I’d never read a book by Canadian author Michael Ondaatje, but his 1992 Man Booker Prize winner, The English Patient, is on my “to read” list, so I thought I’d give his newest novel, Warlight, which is on the long list for this year’s Man Booker Prize, a try.
Part one of the novel deals with the childhood in 1945 London of Nathaniel (Stitch) whose parents abandon him and his sister Rachel (Wren) when they are in their teens and place them in the hands of some somewhat unsavory characters (The Moth and his pal The Darter) who involve them in their nefarious everyday activities. Not that fourteen year old Nathaniel minds. Who wouldn’t want to skip school to drive around to various destinations with a car full of greyhounds or, better yet, steer a boat through the waterways of England to various ports to deliver these same goods – unknown quantities with questionable pedigrees – to compete in underground dog racing? He learns a lot about secrecy, especially concealing his sexual trysts with Agnes, who finds them empty houses for sale listed with her real estate brother – homes bereft of furniture where they can do the deed without being disturbed. Fun times, but living on the edge can be dangerous and the siblings start to wonder where their mother really is (they could care less about their dad) when they discover her trunk, which had been carefully packed in their presence, untouched in the attic still full of her things. She definitely is not in the stated destination of Singapore.
Which leads to Part Two, where Nathanial, fifteen years later, is on a quest to discover the truth about his mum, Rose. Rachel is out of the scene and no one else is around from those forgone times of his youth, so he’s going it alone, surreptitiously searching for evidence at the Intelligence Agency where he works. Nathaniel’s narrative provides details from his teen years as clues into the truth, showing up as he attempts to find some sort of explanation, as the faces and names from his past provide the stepping stones necessary to reconstruct his mother’s days during the war to find the answers he desperately needs in order to move forward with his life.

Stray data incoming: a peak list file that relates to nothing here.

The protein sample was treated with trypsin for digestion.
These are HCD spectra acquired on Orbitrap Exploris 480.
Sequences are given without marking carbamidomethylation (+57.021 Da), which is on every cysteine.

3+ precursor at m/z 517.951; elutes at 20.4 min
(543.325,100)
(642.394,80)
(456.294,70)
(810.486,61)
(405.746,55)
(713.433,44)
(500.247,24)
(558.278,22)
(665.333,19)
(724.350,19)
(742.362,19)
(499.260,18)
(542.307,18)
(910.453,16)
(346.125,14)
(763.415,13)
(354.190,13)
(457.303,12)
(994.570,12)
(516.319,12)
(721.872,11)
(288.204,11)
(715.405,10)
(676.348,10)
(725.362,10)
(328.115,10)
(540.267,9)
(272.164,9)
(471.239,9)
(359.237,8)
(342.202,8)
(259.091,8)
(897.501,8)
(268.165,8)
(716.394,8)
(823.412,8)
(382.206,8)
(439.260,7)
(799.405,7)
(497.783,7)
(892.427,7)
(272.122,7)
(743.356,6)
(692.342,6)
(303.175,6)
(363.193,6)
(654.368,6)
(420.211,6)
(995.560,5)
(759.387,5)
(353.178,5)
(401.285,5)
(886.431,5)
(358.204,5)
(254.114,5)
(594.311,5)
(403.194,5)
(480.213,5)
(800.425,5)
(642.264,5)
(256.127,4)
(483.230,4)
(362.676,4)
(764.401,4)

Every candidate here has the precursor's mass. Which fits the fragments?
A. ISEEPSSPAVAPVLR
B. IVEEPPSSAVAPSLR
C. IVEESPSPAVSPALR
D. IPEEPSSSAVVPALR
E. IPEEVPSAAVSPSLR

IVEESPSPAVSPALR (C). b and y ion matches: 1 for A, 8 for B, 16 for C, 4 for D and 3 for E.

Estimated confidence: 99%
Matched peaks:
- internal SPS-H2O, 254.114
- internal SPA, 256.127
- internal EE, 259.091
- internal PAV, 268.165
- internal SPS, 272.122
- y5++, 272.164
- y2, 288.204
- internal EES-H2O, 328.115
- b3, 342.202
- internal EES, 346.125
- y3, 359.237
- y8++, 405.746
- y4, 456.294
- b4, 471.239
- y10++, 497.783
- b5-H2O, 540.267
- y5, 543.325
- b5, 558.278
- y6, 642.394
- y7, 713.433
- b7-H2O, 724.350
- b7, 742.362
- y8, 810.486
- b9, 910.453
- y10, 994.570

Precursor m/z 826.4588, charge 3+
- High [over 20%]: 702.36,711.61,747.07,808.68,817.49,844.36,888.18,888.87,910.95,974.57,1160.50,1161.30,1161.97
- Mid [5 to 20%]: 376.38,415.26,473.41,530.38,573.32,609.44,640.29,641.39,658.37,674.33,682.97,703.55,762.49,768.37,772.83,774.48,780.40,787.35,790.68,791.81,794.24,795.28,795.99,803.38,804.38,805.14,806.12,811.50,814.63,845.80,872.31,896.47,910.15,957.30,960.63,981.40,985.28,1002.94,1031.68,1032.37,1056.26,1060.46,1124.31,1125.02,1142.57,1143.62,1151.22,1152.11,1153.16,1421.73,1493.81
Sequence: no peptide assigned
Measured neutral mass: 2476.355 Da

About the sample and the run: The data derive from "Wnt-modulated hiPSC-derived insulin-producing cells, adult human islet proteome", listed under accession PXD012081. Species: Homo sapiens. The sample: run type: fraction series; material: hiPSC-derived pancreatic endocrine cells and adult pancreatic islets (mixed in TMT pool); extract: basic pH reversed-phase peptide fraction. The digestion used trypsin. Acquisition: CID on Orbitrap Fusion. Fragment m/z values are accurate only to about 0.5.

Reading Warlight is like walking through a murky night getting glimpses of where you are headed but still not quite sure you are going in the right direction. Some of the visualizations are fascinating, but the plot meanders making it difficult to follow, causing the reader to make guesses as to what is actually happening, not daring to ever ask why. The concept of Schwer, part of the secret language between siblings, is ever present, representing the struggles during a post war London reconstructing after the Blitz. Even the occasional ray of sunshine Ondaatje allows to peer through his words does not provide enough light to overcome the dreariness left by the war nor its effects on this family. A thoroughly depressing book which fails to be lifted out of its angst by Nathaniel’s discoveries. However, the entire tale has a haunting effect as compared to most literature which is too often read and forgotten, although it is a complicated, difficult read, not for the casual reader. Three and a half stars.
A thank you to Netgalley for providing this ARC in exchange for an honest review.